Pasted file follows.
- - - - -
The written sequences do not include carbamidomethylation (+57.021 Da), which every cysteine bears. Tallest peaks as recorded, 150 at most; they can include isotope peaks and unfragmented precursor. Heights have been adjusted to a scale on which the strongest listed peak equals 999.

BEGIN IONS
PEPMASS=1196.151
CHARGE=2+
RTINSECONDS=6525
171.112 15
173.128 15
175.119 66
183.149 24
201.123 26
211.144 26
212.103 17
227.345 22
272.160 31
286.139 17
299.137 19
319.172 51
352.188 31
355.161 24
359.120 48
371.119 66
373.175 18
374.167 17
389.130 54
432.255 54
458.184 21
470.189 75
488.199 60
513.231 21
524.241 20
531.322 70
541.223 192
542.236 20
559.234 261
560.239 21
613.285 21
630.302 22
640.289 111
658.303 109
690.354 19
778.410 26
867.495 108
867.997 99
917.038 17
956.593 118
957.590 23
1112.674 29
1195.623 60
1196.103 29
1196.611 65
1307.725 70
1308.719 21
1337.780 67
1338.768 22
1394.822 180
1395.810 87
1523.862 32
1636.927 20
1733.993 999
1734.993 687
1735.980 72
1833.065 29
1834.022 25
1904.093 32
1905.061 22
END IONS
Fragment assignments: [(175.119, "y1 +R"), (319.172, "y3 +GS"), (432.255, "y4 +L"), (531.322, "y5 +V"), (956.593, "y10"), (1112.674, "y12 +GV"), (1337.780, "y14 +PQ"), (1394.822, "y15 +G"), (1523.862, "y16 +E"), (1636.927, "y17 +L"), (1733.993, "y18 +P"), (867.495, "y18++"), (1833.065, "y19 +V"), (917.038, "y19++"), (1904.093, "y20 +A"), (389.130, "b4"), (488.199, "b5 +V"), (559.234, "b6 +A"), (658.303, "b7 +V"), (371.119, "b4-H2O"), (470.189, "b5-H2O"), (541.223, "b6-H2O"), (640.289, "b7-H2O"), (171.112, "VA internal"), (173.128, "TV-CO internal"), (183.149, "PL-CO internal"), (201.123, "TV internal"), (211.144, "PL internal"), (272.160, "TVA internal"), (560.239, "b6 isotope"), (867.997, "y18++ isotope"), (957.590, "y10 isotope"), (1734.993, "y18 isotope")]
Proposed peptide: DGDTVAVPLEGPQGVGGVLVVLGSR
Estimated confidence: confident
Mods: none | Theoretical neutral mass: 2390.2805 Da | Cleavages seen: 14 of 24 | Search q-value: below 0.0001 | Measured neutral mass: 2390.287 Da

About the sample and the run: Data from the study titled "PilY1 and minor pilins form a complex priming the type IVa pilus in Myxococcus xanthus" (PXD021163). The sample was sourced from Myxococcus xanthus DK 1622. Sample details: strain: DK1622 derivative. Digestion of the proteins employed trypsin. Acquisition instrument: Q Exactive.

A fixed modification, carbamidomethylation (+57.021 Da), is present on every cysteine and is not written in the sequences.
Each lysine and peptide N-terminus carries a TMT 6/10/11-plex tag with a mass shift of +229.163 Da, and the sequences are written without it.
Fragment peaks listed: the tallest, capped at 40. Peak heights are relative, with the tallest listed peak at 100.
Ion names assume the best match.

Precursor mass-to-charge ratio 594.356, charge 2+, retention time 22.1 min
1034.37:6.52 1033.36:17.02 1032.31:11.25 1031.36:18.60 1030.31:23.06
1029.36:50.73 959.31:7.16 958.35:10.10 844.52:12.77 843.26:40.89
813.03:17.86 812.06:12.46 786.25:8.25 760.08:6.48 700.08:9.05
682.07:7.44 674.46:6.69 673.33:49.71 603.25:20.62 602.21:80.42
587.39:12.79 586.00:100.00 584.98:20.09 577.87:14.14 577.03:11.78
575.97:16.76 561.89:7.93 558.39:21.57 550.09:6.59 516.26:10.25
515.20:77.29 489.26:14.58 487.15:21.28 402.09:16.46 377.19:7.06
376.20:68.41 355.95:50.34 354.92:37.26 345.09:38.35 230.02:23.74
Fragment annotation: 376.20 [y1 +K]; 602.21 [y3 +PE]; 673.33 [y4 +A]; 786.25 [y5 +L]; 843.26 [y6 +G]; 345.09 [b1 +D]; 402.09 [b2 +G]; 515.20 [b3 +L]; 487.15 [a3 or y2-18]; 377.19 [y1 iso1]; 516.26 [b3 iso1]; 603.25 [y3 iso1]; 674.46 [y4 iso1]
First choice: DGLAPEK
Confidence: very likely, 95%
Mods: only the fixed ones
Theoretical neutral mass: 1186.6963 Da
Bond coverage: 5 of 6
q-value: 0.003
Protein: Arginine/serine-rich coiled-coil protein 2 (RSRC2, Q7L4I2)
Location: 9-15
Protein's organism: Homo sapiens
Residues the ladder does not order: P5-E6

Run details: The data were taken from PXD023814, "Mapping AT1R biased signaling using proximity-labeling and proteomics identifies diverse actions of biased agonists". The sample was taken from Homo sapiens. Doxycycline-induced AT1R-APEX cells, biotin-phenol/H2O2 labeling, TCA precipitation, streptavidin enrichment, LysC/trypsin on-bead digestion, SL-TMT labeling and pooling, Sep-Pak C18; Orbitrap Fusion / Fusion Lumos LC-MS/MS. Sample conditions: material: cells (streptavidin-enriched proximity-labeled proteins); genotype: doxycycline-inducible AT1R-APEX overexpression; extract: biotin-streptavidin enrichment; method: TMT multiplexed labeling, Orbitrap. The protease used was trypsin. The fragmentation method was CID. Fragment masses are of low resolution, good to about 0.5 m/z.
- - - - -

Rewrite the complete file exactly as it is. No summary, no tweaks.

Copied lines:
The written sequences do not include carbamidomethylation (+57.021 Da), which every cysteine bears. Tallest peaks as recorded, 150 at most; they can include isotope peaks and unfragmented precursor. Heights have been adjusted to a scale on which the strongest listed peak equals 999.

BEGIN IONS
PEPMASS=1196.151
CHARGE=2+
RTINSECONDS=6525
171.112 15
173.128 15
175.119 66
183.149 24
201.123 26
211.144 26
212.103 17
227.345 22
272.160 31
286.139 17
299.137 19
319.172 51
352.188 31
355.161 24
359.120 48
371.119 66
373.175 18
374.167 17
389.130 54
432.255 54
458.184 21
470.189 75
488.199 60
513.231 21
524.241 20
531.322 70
541.223 192
542.236 20
559.234 261
560.239 21
613.285 21
630.302 22
640.289 111
658.303 109
690.354 19
778.410 26
867.495 108
867.997 99
917.038 17
956.593 118
957.590 23
1112.674 29
1195.623 60
1196.103 29
1196.611 65
1307.725 70
1308.719 21
1337.780 67
1338.768 22
1394.822 180
1395.810 87
1523.862 32
1636.927 20
1733.993 999
1734.993 687
1735.980 72
1833.065 29
1834.022 25
1904.093 32
1905.061 22
END IONS
Fragment assignments: [(175.119, "y1 +R"), (319.172, "y3 +GS"), (432.255, "y4 +L"), (531.322, "y5 +V"), (956.593, "y10"), (1112.674, "y12 +GV"), (1337.780, "y14 +PQ"), (1394.822, "y15 +G"), (1523.862, "y16 +E"), (1636.927, "y17 +L"), (1733.993, "y18 +P"), (867.495, "y18++"), (1833.065, "y19 +V"), (917.038, "y19++"), (1904.093, "y20 +A"), (389.130, "b4"), (488.199, "b5 +V"), (559.234, "b6 +A"), (658.303, "b7 +V"), (371.119, "b4-H2O"), (470.189, "b5-H2O"), (541.223, "b6-H2O"), (640.289, "b7-H2O"), (171.112, "VA internal"), (173.128, "TV-CO internal"), (183.149, "PL-CO internal"), (201.123, "TV internal"), (211.144, "PL internal"), (272.160, "TVA internal"), (560.239, "b6 isotope"), (867.997, "y18++ isotope"), (957.590, "y10 isotope"), (1734.993, "y18 isotope")]
Proposed peptide: DGDTVAVPLEGPQGVGGVLVVLGSR
Estimated confidence: confident
Mods: none | Theoretical neutral mass: 2390.2805 Da | Cleavages seen: 14 of 24 | Search q-value: below 0.0001 | Measured neutral mass: 2390.287 Da

About the sample and the run: Data from the study titled "PilY1 and minor pilins form a complex priming the type IVa pilus in Myxococcus xanthus" (PXD021163). The sample was sourced from Myxococcus xanthus DK 1622. Sample details: strain: DK1622 derivative. Digestion of the proteins employed trypsin. Acquisition instrument: Q Exactive.

A fixed modification, carbamidomethylation (+57.021 Da), is present on every cysteine and is not written in the sequences.
Each lysine and peptide N-terminus carries a TMT 6/10/11-plex tag with a mass shift of +229.163 Da, and the sequences are written without it.
Fragment peaks listed: the tallest, capped at 40. Peak heights are relative, with the tallest listed peak at 100.
Ion names assume the best match.

Precursor mass-to-charge ratio 594.356, charge 2+, retention time 22.1 min
1034.37:6.52 1033.36:17.02 1032.31:11.25 1031.36:18.60 1030.31:23.06
1029.36:50.73 959.31:7.16 958.35:10.10 844.52:12.77 843.26:40.89
813.03:17.86 812.06:12.46 786.25:8.25 760.08:6.48 700.08:9.05
682.07:7.44 674.46:6.69 673.33:49.71 603.25:20.62 602.21:80.42
587.39:12.79 586.00:100.00 584.98:20.09 577.87:14.14 577.03:11.78
575.97:16.76 561.89:7.93 558.39:21.57 550.09:6.59 516.26:10.25
515.20:77.29 489.26:14.58 487.15:21.28 402.09:16.46 377.19:7.06
376.20:68.41 355.95:50.34 354.92:37.26 345.09:38.35 230.02:23.74
Fragment annotation: 376.20 [y1 +K]; 602.21 [y3 +PE]; 673.33 [y4 +A]; 786.25 [y5 +L]; 843.26 [y6 +G]; 345.09 [b1 +D]; 402.09 [b2 +G]; 515.20 [b3 +L]; 487.15 [a3 or y2-18]; 377.19 [y1 iso1]; 516.26 [b3 iso1]; 603.25 [y3 iso1]; 674.46 [y4 iso1]
First choice: DGLAPEK
Confidence: very likely, 95%
Mods: only the fixed ones
Theoretical neutral mass: 1186.6963 Da
Bond coverage: 5 of 6
q-value: 0.003
Protein: Arginine/serine-rich coiled-coil protein 2 (RSRC2, Q7L4I2)
Location: 9-15
Protein's organism: Homo sapiens
Residues the ladder does not order: P5-E6

Run details: The data were taken from PXD023814, "Mapping AT1R biased signaling using proximity-labeling and proteomics identifies diverse actions of biased agonists". The sample was taken from Homo sapiens. Doxycycline-induced AT1R-APEX cells, biotin-phenol/H2O2 labeling, TCA precipitation, streptavidin enrichment, LysC/trypsin on-bead digestion, SL-TMT labeling and pooling, Sep-Pak C18; Orbitrap Fusion / Fusion Lumos LC-MS/MS. Sample conditions: material: cells (streptavidin-enriched proximity-labeled proteins); genotype: doxycycline-inducible AT1R-APEX overexpression; extract: biotin-streptavidin enrichment; method: TMT multiplexed labeling, Orbitrap. The protease used was trypsin. The fragmentation method was CID. Fragment masses are of low resolution, good to about 0.5 m/z.